Judge rejects legal challenge calling for Brexit deal to be ruled unlawful


A legal bid arguing Boris Johnson’s Brexit deal was unlawful has been rejected by a judge.

It had been claimed that the Brexit agreement British Prime Minister Boris Johnson negotiated with the EU was unlawful and should not be considered by Parliament.

The legal challenge, heard at the Court of Session in Edinburgh, suggested that that the proposed deal breaches UK law by leaving Northern Ireland in a separate customs arrangement to the rest of the country.

But Government lawyers defended the deal and claimed the legal action is a “direct and manifest interference with Parliament”.

This evening, Lord Pentland rejected the campaigners’ argument that the agreement was unlawful, writing in his verdict that the petition was “of very-doubtful competency”.

I consider that it should be left to Parliament to proceed in relation to the draft withdrawal agreement in the manner and according to the procedures that Parliament considers most appropriate

The judge added: “The orders sought would unquestionably interfere to a major extent to the proposed proceedings in Parliament.

“I cannot see that it would be right for Parliament to be invited to consider a draft treaty which the court had suspended on the basis that it was unlawful.

“It is a cardinal principle of constitutional law that the courts should not intrude on the legitimate affairs and processes of Parliament.

“I consider that it should be left to Parliament to proceed in relation to the draft withdrawal agreement in the manner and according to the procedures that Parliament considers most appropriate.”

Aidan O’Neill QC, acting for the petitioners, told the court that the proposed Brexit deal would mean a “continuing regime of EU law applicable to Northern Ireland” – contrary to Section 55 of the Taxation (Cross-Border Trade) Act 2018.

The action is led by campaigner Jo Maugham

He said this would breach the Act’s terms by creating different customs rules in Northern Ireland to the rest of the UK, leaving the deal void and unsuitable to be put before Parliament.

Mr O’Neill said: “What we have before us is a void agreement that has been presented publicly and to Parliament as valid.

“The agreement which was presented yesterday is void; is of no effect as a matter of law.

“If the interim suspension is granted on the basis that the agreement as a matter of national law is void, then there’s no agreement which can be laid before the House.”

In his judgment, Lord Pentland said the argument that the new Brexit deal was incompatible with the Trade Act was “at best a weak one”.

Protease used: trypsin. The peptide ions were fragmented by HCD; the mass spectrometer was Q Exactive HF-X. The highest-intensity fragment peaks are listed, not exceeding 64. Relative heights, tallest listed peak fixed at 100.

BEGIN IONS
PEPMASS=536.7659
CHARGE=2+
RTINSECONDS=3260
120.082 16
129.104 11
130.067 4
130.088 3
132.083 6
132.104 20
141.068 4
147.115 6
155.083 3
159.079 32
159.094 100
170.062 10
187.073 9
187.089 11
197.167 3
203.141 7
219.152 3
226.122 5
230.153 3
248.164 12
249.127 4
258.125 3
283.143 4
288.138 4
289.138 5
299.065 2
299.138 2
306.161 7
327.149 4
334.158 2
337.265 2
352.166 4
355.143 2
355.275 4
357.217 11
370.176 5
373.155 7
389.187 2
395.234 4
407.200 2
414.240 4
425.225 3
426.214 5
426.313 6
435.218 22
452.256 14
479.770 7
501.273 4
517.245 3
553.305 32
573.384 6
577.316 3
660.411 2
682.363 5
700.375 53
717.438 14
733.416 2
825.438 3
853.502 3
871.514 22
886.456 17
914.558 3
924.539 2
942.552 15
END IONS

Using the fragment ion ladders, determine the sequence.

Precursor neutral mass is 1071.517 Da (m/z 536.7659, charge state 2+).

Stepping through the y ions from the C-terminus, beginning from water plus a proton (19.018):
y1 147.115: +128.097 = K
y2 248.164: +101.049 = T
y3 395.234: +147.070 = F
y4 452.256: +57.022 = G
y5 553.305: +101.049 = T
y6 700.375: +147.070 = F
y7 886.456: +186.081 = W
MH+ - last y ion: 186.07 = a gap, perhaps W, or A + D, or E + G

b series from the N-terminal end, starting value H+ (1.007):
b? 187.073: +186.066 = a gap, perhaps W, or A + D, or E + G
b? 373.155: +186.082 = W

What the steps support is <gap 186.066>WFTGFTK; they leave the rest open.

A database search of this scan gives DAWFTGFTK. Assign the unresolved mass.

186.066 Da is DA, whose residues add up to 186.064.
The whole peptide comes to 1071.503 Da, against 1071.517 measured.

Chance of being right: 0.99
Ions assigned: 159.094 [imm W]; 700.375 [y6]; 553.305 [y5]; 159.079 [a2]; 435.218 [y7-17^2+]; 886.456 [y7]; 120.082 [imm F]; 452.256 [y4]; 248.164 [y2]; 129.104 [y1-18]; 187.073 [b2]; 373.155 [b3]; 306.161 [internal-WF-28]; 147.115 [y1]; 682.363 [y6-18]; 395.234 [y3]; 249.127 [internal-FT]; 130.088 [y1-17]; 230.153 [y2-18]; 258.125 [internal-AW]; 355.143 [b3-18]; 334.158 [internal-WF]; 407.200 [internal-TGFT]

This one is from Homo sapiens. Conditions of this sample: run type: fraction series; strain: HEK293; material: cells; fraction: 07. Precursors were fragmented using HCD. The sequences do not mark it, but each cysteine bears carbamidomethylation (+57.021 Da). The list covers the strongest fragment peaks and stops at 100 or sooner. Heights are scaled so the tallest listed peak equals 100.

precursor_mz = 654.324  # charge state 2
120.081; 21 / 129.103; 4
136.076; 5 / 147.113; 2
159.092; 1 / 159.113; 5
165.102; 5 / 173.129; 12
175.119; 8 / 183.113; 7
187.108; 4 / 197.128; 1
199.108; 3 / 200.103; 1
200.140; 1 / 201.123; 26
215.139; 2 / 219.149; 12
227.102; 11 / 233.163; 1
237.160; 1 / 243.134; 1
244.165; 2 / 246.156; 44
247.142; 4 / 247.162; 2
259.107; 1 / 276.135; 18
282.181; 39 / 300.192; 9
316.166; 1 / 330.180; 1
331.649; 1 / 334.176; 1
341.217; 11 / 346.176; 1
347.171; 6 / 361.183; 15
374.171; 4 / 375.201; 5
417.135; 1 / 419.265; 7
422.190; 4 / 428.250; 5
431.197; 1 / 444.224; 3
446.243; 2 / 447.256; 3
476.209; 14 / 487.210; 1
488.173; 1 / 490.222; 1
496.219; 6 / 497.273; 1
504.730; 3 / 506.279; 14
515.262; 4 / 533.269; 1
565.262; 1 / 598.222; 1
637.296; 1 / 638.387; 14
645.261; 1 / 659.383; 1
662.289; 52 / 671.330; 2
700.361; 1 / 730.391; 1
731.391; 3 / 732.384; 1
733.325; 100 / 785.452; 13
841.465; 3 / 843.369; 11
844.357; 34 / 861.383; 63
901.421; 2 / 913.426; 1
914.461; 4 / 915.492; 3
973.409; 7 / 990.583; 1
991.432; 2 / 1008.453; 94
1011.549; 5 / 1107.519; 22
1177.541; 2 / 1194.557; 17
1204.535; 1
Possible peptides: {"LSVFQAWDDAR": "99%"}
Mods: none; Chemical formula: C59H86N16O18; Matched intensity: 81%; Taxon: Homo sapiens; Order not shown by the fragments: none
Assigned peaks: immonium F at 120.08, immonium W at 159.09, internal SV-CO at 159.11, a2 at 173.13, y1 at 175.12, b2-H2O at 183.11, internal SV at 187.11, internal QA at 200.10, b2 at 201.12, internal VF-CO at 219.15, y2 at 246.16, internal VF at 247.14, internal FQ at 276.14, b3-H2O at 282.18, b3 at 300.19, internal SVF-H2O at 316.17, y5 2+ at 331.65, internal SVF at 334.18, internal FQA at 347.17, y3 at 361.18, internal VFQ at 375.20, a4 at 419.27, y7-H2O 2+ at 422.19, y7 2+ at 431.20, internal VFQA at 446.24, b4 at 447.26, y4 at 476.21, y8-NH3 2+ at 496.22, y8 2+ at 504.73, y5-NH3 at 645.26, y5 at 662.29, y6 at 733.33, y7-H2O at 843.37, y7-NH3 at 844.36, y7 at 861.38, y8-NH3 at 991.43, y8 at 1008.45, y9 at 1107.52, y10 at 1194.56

He said the “clear intention” underlying the proposed deal was Northern Ireland will remain part of the UK’s customs territory.

He added: “There is nothing to show that this will not play out as intended and work in a satisfactory manner.”

The Prime Minister and European Commission President Jean-Claude Juncker on Thursday announced the two sides had come to an agreement on a Brexit withdrawal deal, ahead of a crucial EU summit in Brussels.

EU leaders then approved the deal, and MPs are expected to vote on it on Saturday.

Aidan O’Neill QC arriving at the Court of Session

The challenge has been brought before Lord Pentland at the Outer House of the Court of Session by the Good Law Project, led by Jolyon Maugham QC.

Gerry Moynihan QC, acting for the Government, described the legal challenge as a “direct and manifest interference with Parliament” and revealed the House of Commons Speaker’s counsel had written to both parties urging them not “inhibit” bringing a matter before Parliament.

Mr Moynihan said suspending the agreement would prevent the deal being brought before Parliament, acknowledging the Government would not be able to claim a deal had been done or agreed if the court ruled the agreement unlawful.

“It would be utterly futile to lay a copy of that non-agreement before the House,” he said.

“It is a gross intrusion into the separation of power,” he said of the legal challenge, which he claimed was “simply incompetent”.

He argued Northern Ireland would remain in the UK’s customs territory because “a substantial part” of trade would still be with the UK.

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